Wednesday 18 September 2019

Editorial: 'Resources must be in place for new drugs initiative'

'Health Minister Simon Harris pointed out himself yesterday how the new health-led approach could draw in 12,000 people a year who come to the attention of gardaí for drug possession for personal use.' Photo: Steve Humphreys
'Health Minister Simon Harris pointed out himself yesterday how the new health-led approach could draw in 12,000 people a year who come to the attention of gardaí for drug possession for personal use.' Photo: Steve Humphreys
Editorial

Editorial

There has been a persistent argument down the years: drug addicts don't need jail, they are already prisoners of their addiction. Addressing drug abuse through the health system as opposed to through the penal system is a logical follow on. There will be opposing views either way; but one thing not open to dispute is the current system is failing everyone except the crime lords. The dismal evidence of our total inability to handle the problem is seen in our prisons crammed with drug users.

It's plain to see on our streets every day across the country. We have been calling it a "drugs epidemic" for years, but left it to the forces of law and order to deal with the users' obsessive and compulsive relationship with narcotics.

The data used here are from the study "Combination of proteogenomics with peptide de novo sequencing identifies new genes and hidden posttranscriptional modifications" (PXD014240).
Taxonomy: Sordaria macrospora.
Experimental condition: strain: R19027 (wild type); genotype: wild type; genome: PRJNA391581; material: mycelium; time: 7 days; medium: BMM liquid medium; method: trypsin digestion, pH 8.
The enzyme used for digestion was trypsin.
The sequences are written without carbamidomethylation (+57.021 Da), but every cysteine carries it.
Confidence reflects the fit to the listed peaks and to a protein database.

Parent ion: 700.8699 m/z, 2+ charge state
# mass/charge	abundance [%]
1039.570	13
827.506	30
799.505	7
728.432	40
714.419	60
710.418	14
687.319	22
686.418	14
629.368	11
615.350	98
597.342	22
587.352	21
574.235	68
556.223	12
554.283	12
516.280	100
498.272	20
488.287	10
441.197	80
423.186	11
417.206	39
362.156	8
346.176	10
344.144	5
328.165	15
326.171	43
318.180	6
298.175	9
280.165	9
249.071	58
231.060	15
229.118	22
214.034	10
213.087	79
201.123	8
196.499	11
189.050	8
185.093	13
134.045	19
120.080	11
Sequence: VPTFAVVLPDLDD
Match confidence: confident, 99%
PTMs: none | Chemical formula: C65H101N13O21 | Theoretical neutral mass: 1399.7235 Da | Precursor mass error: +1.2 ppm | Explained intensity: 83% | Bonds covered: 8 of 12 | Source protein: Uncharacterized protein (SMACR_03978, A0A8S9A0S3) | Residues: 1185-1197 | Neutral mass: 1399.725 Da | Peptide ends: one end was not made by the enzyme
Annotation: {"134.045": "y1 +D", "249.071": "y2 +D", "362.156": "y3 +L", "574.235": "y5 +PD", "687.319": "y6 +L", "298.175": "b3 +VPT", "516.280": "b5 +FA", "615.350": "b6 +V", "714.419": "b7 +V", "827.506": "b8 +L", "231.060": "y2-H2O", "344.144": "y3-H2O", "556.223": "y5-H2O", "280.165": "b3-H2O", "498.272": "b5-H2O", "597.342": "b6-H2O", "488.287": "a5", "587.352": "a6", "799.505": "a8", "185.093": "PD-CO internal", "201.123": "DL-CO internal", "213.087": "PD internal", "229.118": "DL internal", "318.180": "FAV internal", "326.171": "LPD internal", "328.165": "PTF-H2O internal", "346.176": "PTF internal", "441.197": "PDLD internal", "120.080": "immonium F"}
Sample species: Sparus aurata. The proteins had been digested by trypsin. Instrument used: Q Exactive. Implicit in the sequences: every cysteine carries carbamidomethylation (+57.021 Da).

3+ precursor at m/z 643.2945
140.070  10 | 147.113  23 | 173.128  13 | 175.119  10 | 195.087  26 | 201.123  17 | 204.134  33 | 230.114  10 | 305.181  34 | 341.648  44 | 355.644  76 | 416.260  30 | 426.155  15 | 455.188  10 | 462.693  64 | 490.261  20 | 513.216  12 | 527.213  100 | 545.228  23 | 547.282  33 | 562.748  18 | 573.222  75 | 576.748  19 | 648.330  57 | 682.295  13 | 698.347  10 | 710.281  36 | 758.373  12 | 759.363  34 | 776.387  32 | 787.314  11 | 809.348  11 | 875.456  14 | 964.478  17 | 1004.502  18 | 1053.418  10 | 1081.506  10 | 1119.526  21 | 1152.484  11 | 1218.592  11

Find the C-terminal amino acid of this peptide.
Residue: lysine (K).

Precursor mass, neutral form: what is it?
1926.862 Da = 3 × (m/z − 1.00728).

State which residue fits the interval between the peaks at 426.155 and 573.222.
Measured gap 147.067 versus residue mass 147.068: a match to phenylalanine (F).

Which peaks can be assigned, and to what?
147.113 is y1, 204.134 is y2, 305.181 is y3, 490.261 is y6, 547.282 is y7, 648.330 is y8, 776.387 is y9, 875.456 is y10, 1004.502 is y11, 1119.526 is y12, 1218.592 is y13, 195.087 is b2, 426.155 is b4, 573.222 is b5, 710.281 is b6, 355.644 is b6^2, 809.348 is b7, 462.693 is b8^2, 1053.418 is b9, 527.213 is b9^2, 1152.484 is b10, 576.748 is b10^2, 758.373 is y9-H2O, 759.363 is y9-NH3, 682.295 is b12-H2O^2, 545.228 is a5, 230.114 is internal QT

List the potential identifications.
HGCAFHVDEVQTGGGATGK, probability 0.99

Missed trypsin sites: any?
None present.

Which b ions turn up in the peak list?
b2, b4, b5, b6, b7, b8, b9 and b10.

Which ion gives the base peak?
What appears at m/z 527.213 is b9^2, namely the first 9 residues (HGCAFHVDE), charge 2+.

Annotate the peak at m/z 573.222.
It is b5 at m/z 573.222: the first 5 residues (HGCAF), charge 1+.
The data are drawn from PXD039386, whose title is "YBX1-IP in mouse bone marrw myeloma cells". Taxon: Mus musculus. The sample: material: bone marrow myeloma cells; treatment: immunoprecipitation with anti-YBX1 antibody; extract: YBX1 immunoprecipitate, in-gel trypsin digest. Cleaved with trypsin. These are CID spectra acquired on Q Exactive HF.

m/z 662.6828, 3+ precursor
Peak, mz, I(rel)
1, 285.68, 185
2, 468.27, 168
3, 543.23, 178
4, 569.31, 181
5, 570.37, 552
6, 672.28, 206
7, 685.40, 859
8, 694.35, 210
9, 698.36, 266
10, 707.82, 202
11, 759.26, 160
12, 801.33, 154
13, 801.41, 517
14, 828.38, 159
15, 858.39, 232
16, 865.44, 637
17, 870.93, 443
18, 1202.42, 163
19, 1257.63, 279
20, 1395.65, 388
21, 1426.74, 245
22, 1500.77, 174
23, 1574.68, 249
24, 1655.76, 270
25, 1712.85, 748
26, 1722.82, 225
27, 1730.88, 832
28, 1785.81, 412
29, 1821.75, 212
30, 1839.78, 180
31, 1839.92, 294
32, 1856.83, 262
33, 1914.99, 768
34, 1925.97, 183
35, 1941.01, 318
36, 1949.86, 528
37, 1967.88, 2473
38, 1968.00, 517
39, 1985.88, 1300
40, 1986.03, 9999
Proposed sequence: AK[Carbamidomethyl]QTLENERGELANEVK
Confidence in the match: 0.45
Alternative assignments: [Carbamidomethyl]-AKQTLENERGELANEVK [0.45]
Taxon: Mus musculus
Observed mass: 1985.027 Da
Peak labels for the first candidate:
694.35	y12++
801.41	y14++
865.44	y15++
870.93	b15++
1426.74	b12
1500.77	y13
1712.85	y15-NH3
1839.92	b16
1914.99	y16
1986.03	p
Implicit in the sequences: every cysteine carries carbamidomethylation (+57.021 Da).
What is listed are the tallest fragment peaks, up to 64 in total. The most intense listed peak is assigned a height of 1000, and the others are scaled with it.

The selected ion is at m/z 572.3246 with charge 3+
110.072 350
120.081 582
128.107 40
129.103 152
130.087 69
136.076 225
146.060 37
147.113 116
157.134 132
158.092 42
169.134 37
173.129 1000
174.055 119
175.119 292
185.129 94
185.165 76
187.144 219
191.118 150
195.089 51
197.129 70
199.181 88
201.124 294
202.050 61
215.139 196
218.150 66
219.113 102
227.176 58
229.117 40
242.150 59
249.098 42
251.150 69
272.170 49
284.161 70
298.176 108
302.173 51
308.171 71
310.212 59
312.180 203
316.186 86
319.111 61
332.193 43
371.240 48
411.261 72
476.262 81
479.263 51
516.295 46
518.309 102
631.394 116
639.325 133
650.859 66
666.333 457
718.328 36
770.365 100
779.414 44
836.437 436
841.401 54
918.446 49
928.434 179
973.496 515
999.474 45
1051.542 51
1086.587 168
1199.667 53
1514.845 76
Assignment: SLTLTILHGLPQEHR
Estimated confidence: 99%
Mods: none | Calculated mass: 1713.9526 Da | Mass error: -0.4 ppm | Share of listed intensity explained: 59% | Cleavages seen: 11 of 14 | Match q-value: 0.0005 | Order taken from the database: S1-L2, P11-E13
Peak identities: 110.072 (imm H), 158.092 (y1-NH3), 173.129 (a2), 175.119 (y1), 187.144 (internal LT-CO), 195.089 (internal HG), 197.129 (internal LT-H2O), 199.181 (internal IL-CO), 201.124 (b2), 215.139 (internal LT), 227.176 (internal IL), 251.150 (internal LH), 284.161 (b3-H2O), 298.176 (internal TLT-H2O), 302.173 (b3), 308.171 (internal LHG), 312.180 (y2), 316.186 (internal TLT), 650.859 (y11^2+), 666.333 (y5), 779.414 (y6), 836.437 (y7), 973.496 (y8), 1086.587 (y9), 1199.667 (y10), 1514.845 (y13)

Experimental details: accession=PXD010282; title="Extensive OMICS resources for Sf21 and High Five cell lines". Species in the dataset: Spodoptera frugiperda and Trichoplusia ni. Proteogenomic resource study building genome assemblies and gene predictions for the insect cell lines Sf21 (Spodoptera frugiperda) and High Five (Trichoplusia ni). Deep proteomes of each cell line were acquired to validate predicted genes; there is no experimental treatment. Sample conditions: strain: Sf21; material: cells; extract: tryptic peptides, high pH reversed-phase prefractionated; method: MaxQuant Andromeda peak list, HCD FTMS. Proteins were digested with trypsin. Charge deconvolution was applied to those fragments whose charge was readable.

Others will insist drug misuse is not a disease, it is a decision. If you break the law then you pay the consequences. Thus the announcement of a 'three-strike' system for possession by the Justice Minister Charlie Flanagan yesterday will be watched keenly.

A similar so-called diversion system operates in the UK. The UN, EU and the Oireachtas Committee on Justice have all called for a public health approach to the drug problem.

This works on the basis users are given a street warning the first time they are caught, but can be fined and arrested if they are caught three times.

The first thought that springs to mind is how will our totally over-burdened health system cope with the extra demands?

Health Minister Simon Harris pointed out himself yesterday how the new health-led approach could draw in 12,000 people a year who come to the attention of gardaí for drug possession for personal use. Mr Harris described the change as offering "a helping hand instead of just a handcuff". It is a nice sound-bite but will the resources be there? As in every government initiative, the test is always whether a budget will be put in place.

Without adequate financing this will be just something that sounds progressive, but will have little impact. But providing it is properly funded it could be a positive step.

There is the potential for rehabilitation and the prospect of a fresh start, without a criminal record. As Jonathan Swift remarked: "Laws are like cobwebs, which may catch small flies, but let wasps and hornets break through." Having drugs will remain an offence, but it would be an "administrative" one where health experts would have a role.

We know treatment and support services are the best way to go, but the presumption they will be in place is something of a leap of faith given the state of the health services.

It is also to be hoped the new laws will free up court and Garda resources.

Gardaí understandably have reservations in that a more liberalised regime may make it harder for them to police the drugs trade.

Ideally, it is the drug lords who make fortunes out of destroying lives and not the "mules" and the addicts who should be spending long periods behind bars.

Irish Independent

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